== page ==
Tarrant bought firearms online from Gun City

Gun City owner David Tipple at a fiery press conference in Christchurch yesterday afternoon. Photo: Gregor Richardson
Gun City owner David Tipple at a fiery press conference in Christchurch yesterday afternoon. Photo: Gregor Richardson
The Christchurch terror suspect bought four of his firearms online from Gun City, along with ammunition.

The owner of the gun shop chain, David Tipple, confirmed the purchases during a fiery media conference in Christchurch at which he was grilled by local and international reporters yesterday afternoon.

Mr Tipple began by reading a statement in which he extended his and his staff's sympathies to the families of the victims before paying tribute to police and medical professionals.

He then said alleged gunman Brenton Tarrant bought four firearms and ammunition from Gun City through a police-verified online mail order process.

''We detected nothing extraordinary about this licence holder.''

Gun City sold Tarrant category A firearms able to be bought with a standard firearms licence but not the military-style semi-automatic he allegedly used during the killings, Mr Tipple said.

The guns sold were bought through three or four separate orders.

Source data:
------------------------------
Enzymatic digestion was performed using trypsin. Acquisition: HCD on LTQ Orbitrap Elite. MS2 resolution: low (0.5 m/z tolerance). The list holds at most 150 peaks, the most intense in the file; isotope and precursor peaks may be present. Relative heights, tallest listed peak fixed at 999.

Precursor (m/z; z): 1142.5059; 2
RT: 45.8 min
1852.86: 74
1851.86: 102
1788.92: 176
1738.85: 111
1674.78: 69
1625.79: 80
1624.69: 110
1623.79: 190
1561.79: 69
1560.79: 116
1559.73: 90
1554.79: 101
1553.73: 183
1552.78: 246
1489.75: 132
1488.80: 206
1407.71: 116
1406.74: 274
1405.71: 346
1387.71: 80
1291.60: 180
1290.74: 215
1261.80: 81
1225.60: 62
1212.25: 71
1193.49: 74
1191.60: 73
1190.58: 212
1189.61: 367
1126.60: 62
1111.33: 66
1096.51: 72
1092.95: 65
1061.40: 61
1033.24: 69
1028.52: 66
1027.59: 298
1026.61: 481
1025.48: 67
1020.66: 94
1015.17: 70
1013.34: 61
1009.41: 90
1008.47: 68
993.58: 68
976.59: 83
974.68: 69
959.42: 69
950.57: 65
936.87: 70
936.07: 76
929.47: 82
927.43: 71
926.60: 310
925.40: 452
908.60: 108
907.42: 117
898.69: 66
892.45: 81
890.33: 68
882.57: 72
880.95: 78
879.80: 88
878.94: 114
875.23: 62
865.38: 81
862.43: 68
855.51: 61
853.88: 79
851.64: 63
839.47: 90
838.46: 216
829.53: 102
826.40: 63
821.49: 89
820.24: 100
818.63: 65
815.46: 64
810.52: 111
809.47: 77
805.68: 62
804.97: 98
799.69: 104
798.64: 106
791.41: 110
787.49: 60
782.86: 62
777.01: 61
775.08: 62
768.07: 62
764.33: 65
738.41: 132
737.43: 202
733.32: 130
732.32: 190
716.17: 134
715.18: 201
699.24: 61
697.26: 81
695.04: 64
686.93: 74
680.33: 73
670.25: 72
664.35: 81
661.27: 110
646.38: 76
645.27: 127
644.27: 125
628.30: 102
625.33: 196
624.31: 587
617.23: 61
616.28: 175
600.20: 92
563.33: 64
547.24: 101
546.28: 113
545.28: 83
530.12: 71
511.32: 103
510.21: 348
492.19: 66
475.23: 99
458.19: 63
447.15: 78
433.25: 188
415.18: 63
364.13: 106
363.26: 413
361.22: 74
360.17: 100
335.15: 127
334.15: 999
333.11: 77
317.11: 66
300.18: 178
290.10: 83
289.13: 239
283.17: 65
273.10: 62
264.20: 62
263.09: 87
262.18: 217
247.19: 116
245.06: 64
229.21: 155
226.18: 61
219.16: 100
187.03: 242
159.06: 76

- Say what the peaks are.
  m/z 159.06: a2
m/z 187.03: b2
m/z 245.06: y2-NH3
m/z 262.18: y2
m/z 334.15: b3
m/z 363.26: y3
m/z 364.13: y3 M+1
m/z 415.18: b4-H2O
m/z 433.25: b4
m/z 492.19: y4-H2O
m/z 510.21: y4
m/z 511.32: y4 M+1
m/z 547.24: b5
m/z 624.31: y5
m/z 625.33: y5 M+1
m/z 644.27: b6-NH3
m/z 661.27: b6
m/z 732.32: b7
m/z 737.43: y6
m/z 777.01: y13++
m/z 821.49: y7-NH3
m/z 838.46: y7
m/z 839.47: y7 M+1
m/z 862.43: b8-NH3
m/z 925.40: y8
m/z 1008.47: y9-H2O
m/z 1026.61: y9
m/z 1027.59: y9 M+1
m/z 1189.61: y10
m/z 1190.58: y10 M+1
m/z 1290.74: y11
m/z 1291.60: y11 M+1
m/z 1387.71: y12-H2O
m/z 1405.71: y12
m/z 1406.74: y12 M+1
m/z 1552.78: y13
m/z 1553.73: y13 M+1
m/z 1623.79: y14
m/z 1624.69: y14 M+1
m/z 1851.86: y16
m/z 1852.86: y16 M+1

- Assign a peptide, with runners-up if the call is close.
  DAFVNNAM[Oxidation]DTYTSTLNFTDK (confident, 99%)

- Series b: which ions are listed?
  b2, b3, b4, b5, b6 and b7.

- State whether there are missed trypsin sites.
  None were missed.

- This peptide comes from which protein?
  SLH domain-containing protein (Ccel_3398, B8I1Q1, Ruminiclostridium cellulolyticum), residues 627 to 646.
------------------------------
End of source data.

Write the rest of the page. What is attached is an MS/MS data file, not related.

''We didn't sell him the rifle used in the incident,'' Mr Tipple said.

''I watched the video and saw the rifle and it was not from any Gun City affiliated store.''

However, Mr Tipple said he was unable to verify whether the shotgun believed to have been used by Tarrant was bought from Gun City.

His company would fully co-operate with police and the Government during the upcoming review of firearms legislation, he said.

''Accurate concerns have been raised and we want to assist in ensuring effective responses.''

However, before beginning a lengthy question and answer session, he asked the throng of reporters to ''refrain from turning today's conference into a gun debate''.

True to his word, he bristled at questions asking him about his support for specific gun control measures, at one stage threatening to end the news conference.

He said it was a matter to be discussed at a later date.

''I have strong views on the matter and have positive suggestions to make, and will do so at a more appropriate time,'' he said.

He warned against emotional responses regarding the legal right to hold firearms.

''We are not a country of emotional responses, we are a country of laws,'' he said.

The Otago Daily Times asked if he planned to review controversial advertising, including a billboard showing children firing rifles.

He said he would.

He also confirmed his shops had remained open on Saturday, the day after the massacres.

•Dunedin IT professional Alex King staged a lone protest against the sale of semi-automatic weapons outside the Dunedin branch of Gun City yesterday.

''Everyone has been shocked and thinking 'What can I do?' and I decided that this was what I could do,'' he said.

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